Entrance to the cloisters                               Clay Jar Laundry                       Kitchen of one of the houses                         

Interesting architecture – the monastery               Water Filter                                Orange Tree Cloister

has been built with differing styles each time parts have been damaged by an earthquake

Tableau of the last supper –                                Stone Fountain                             Seville Street

each of the senior nuns would have one of these statues in her ‘cell'


After all the visiting we had done we just about had the energy for one more museum.............         

Juanita – the Ice Maiden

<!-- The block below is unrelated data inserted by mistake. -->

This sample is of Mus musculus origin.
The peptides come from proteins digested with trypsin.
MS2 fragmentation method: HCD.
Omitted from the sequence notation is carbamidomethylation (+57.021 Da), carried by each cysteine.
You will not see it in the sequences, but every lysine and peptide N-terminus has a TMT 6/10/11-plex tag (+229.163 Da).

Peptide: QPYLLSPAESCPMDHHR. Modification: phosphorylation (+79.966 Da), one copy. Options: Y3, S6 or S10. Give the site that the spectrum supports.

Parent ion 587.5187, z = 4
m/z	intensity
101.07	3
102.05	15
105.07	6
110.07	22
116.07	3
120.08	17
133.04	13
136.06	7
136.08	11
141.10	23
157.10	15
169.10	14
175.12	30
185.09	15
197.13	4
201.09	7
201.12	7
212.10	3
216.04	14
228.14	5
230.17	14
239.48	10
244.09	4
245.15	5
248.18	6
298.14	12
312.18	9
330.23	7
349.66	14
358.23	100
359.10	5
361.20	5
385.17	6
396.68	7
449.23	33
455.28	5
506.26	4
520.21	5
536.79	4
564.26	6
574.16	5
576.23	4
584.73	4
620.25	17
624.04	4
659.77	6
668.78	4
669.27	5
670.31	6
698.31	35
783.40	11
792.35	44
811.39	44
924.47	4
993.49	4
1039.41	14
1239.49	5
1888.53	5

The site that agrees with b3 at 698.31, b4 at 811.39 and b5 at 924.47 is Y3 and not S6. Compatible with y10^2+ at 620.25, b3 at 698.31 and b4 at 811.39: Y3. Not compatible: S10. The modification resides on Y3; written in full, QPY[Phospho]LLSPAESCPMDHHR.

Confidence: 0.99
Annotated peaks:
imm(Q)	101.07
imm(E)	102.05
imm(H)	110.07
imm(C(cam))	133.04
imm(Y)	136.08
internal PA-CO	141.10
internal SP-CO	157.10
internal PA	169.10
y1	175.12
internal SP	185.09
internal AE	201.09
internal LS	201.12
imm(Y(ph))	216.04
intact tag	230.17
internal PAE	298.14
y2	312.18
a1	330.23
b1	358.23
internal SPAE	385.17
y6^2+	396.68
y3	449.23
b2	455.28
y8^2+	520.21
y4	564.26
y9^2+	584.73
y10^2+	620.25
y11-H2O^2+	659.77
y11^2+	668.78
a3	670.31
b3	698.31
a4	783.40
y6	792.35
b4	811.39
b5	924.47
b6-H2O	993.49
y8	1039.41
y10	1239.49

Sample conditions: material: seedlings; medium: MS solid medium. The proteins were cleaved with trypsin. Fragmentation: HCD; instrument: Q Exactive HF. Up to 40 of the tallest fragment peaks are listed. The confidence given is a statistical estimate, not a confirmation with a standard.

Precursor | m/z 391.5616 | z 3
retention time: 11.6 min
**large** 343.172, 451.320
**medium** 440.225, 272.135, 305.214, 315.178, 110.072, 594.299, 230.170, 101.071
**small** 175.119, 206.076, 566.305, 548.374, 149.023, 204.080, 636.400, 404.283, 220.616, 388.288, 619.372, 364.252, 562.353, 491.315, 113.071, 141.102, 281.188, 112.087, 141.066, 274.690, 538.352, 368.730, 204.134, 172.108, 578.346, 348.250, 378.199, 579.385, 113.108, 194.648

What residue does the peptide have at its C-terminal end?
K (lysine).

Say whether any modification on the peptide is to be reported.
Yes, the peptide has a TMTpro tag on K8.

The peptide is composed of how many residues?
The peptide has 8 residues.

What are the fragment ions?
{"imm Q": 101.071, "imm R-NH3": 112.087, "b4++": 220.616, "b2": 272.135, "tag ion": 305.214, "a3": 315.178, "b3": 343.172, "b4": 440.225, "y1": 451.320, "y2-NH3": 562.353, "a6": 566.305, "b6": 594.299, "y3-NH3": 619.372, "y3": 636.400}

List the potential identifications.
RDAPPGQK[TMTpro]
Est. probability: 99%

Our introduction to one of the gorier of the Inca traditions began with a visit to the Museo Santury where the story of Inca sacrifices is told. The Incas believed that the mountains and volcanoes were Gods which would need appeasing if they erupted. This appeasement took the form of human sacrifices – usually children between 8 and 14 years old. The visit included a film documenting the discovery of an almost perfectly preserved 12 - 14 year old girl and a re-enactment of the sacrifice. The girl (Juanita) was found in 1995 by a local climber on the snow covered volcano Nevado Ampato (6310m) to the north west of Arequipa . Following an eruption of a nearby volcano, the ash had melted some of the snow and dislodged the tomb. Various artifacts were found near the summit and the body further down where it had rolled after the tomb had been dislodged. The mummy had been perfectly preserved by the icy temperatures for around 500 years. The body was in a foetal position (the Inca's believed this would help pass into the after life) and has a blow to the head. The re-enactment told of how some of the children of wealthy families would be disciplined to anticipate being sacrificed and regarded it as a great honour! They walked to their burial sites in full knowledge of what was going to happen to them. Now we're talking about climbing up a mountain to around 6000 meters in a robe and sandals made out of llama skin (they used the neck for the soles as it's the strongest) – no mean feat in itself! Put that together with the fact that they knew that when they got to the top they would be killed - surely they must have been drugged – almost certainly would have been chewing on coca leaves (Peruvian Red Bull) to keep them going and possibly when nearer the top they would have been given some other form of drug to eventually knock them unconscious. They were killed by a blow to the head and then put into the tomb with gifts and treasures to see them through to the other life. We're not talking one or two here but in total about 2 dozen children have so far been found at the top of various Andean mountains! Unfortunately we were unable to take photos in the museum of any of the artifacts. Certainly the highlight was the actual mummy of Juanita – which is kept in a carefully controlled glass walled freezer. Her body is almost perfectly preserved – hair and skin as well. There is a discoloration to her face – apparently where it was exposed to the sun when dislodged from the tomb. The clothes which she wears are reproductions of garments she would have been buried in and are made by the local weavers. Now tell that story to your teenage runabouts!